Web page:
I am sick and tired of political scandals.
In my ideal world, people would only read about scandals in National Enquirer. Scandals wouldn’t be seen on the news. They wouldn’t be viewed as news at all; they would be guilty pleasure bathroom reading material.
In our world, scandals aren’t just on the news – they are the news. If you turn on CNN, there is virtually no chance that you’ll hear an informative conversation about underemployment, the urgent need to break up Amazon.com, the environmental benefits of tariffs and reduced international trade, or the prison-industrial complex. You will probably become a Stormy Daniels expert, though.
When you do a good job at work, your boss doesn’t say: “That doesn’t count because I read you were a jerk to your husband last night.” That makes no sense. But that’s what politicians have to deal with when people mistake scandals for relevant news.
Picture it: it’s 2021. President Elizabeth Warren successfully brought every soldier back to the United States. President Warren just shook hands with Putin and both leaders agreed to shut down our nuclear submarine programs and let the subs sink harmlessly to the bottom of the ocean.
I will rapturously applaud President Warren. If a scandal comes out that she is a terrible person behind closed doors, I will not care. There is nothing she could do or say or tweet that would make me dislike her as a leader. Her personal flaws and sins can not change the fact that she brought us world peace.
I suppose there’s limits, though, right?
There has to be a threshold where a politician’s personal evil-doing is so ghastly that you can’t vote for him in good conscience. The outstanding film “Chappaquiddick” explores this threshold.
The story begins on an appropriately sorrowful note. On a lovely summer evening in 1969, senator Ted Kennedy got drunk with a young lady who was not his wife and flipped his car over into the water. Somehow, Kennedy escaped. His passenger did not.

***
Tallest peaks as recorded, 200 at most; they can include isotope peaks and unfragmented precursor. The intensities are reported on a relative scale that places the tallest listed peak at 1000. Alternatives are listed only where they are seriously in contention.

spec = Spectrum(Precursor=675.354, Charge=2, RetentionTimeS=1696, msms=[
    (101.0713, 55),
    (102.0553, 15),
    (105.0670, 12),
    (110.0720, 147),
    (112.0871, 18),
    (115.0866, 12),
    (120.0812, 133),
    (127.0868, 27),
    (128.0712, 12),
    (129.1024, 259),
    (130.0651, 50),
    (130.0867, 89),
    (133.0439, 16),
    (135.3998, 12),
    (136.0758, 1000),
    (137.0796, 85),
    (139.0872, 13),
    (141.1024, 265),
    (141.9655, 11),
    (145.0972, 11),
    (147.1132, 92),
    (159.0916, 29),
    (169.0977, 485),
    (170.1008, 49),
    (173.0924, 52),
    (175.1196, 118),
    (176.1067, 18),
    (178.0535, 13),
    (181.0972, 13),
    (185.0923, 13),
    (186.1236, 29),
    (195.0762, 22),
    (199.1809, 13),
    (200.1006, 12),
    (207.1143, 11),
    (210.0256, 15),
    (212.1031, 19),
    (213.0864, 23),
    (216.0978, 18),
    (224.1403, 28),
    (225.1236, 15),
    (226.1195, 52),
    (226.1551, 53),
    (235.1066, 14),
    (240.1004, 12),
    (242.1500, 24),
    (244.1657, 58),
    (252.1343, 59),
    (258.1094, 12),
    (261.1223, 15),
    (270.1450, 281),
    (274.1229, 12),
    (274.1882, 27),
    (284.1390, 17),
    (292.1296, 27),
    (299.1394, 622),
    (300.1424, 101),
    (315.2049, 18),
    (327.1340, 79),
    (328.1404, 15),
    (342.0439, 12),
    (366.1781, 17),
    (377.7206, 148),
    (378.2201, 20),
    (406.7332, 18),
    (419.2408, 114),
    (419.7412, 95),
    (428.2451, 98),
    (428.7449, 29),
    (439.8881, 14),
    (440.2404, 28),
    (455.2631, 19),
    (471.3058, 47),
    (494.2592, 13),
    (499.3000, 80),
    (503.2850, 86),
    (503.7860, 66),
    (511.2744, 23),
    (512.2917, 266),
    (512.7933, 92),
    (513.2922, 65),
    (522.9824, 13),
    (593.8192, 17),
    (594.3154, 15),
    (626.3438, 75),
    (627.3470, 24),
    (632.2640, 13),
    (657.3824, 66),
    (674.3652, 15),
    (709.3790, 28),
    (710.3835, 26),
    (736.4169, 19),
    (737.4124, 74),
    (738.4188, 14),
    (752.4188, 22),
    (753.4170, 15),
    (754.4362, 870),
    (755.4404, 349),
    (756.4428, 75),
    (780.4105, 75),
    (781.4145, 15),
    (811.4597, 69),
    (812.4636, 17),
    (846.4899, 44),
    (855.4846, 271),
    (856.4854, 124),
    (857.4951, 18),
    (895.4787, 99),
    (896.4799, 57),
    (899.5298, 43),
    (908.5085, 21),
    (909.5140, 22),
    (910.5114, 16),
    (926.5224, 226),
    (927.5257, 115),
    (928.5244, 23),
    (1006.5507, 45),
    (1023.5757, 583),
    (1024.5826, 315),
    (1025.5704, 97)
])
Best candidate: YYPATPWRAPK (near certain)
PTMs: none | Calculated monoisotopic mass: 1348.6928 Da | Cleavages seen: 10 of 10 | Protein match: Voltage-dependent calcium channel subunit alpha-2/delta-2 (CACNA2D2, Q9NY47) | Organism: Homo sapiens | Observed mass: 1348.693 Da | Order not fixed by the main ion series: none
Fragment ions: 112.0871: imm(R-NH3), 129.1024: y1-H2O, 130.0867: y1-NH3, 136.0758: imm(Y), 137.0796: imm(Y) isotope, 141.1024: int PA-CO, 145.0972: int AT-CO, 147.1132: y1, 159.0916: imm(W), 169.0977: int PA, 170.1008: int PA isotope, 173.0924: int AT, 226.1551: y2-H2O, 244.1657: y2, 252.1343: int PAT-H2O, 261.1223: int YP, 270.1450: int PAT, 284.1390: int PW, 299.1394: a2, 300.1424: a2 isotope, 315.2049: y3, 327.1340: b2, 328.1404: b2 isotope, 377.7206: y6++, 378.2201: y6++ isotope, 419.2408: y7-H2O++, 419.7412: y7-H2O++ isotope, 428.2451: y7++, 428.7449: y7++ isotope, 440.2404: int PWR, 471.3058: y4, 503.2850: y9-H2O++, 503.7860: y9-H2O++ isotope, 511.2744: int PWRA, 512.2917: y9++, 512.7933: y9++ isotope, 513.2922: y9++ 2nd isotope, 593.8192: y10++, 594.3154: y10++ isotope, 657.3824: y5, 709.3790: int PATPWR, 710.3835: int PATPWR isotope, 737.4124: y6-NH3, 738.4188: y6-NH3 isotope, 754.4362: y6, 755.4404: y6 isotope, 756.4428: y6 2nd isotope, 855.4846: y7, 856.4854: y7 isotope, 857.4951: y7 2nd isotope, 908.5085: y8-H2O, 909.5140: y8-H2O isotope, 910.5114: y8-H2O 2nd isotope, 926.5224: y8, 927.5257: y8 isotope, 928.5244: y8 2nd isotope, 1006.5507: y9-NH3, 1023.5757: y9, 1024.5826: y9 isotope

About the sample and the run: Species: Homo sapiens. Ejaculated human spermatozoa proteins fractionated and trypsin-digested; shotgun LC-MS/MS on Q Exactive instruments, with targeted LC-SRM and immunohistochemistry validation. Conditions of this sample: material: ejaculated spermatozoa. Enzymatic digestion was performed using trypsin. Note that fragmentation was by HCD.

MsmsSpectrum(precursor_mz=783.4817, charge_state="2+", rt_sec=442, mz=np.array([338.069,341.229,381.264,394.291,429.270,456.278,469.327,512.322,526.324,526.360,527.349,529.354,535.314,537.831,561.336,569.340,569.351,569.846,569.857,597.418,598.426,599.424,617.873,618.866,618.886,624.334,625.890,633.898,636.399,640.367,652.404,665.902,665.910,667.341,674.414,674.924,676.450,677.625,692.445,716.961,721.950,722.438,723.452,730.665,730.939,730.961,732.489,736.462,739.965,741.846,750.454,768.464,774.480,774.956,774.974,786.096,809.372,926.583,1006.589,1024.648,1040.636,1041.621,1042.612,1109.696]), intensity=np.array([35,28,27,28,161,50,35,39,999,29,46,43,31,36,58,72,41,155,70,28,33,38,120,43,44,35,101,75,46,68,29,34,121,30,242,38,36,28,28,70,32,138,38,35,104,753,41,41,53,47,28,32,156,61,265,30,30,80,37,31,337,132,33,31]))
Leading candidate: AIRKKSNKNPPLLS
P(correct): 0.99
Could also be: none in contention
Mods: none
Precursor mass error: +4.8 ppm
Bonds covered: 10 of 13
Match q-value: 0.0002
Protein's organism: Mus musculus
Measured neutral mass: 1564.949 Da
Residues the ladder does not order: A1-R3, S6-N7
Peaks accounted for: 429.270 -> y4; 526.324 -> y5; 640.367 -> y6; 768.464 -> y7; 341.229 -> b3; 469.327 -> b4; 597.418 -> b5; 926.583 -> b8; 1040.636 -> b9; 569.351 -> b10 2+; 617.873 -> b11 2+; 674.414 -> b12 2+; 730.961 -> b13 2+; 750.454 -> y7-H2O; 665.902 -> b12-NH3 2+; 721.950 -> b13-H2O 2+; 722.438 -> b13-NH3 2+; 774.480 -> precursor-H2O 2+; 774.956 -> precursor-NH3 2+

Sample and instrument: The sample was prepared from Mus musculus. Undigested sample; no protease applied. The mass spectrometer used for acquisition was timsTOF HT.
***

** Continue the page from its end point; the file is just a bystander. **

This is not so good. What makes this accident go from sad to horrible is that Senator Kennedy checked into a posh hotel and didn’t call the cops until the next morning. Meanwhile, poor Mary Jo Kopechne slowly suffocated as she franticly breathed the remaining oxygen that was inside the car.
The Senator (Jason Clarke) isn’t particularly troubled about the woman he just killed. He isn’t even scared that he will have to go to prison, even though he definitely would have served time if he had been poor or non-white. Ted is concerned that he – the last surviving Kennedy bother – has just spoiled his chance to become President.
Family patriarch Joe Kennedy assembles an absurdly accomplished team of great minds (including Ted Sorensen and Robert McNamara) to come up with a damage-control plan to save Ted Kennedy’s career. And they do a darn good job.
The best and brightest minds of the Democratic party should have been solving America’s problems; instead they were working as scandal spin doctors. The scenario is darkly funny, and director John Curren mines the situation for a lot of laughs.
The comedy reaches a surprising crescendo when Senator Kennedy dons a fake neck brace at Mary Jo Kopechne’s funeral to try to gain sympathy.
Don’t worry, Democrat readers: This isn’t an anti-Kennedy hatchet job. “Chappaquiddick” is an admirably even-handed film. Curren really does make us feel for Ted Kennedy. He never encourages us to judge the Senator.
The film definitely doesn’t encourage us to judge the voters of Massachusetts, who largely looked past the scandal and reelected Senator Kennedy seven more times.
There is absolutely no defense for what Ted Kennedy did on that terrible summer night in 1969. It is one of the worst personal scandals in US history. But the scandal does not diminish Kennedy’s legislative achievements. They have nothing to do with each other.
Next time a political scandal comes on your TV, please consider that you are watching meaningless tabloid trash, definitely not the news.